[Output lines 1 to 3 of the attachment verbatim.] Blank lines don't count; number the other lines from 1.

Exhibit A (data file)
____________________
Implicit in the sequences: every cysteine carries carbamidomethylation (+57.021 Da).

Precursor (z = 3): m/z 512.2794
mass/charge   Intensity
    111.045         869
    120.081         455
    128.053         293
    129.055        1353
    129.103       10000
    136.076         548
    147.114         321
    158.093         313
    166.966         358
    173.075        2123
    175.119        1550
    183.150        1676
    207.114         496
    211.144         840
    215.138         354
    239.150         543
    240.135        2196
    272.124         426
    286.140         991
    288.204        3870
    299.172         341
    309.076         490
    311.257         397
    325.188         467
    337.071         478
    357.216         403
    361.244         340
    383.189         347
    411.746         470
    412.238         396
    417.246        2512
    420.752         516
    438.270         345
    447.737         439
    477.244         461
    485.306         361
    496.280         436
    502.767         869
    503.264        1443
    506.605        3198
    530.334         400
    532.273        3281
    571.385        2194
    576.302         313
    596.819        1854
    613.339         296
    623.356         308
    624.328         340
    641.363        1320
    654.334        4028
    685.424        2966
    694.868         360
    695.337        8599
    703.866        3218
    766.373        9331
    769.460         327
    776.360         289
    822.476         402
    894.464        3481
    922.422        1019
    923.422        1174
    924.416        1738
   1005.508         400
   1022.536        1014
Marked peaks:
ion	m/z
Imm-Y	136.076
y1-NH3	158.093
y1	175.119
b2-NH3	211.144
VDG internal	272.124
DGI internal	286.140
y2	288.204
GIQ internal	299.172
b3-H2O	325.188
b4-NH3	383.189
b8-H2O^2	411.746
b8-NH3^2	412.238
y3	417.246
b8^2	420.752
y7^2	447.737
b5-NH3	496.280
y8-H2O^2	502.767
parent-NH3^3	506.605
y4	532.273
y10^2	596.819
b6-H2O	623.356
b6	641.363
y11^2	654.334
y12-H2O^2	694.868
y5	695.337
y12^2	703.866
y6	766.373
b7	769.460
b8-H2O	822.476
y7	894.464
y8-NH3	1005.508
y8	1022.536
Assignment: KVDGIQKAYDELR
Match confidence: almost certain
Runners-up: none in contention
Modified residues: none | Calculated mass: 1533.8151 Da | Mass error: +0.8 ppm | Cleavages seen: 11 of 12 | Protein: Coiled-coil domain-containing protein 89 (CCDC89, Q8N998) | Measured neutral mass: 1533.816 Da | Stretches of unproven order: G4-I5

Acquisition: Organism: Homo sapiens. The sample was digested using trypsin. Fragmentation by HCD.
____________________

Implicit in the sequences: every cysteine carries carbamidomethylation (+57.021 Da).

Precursor (z = 3): m/z 512.2794
mass/charge   Intensity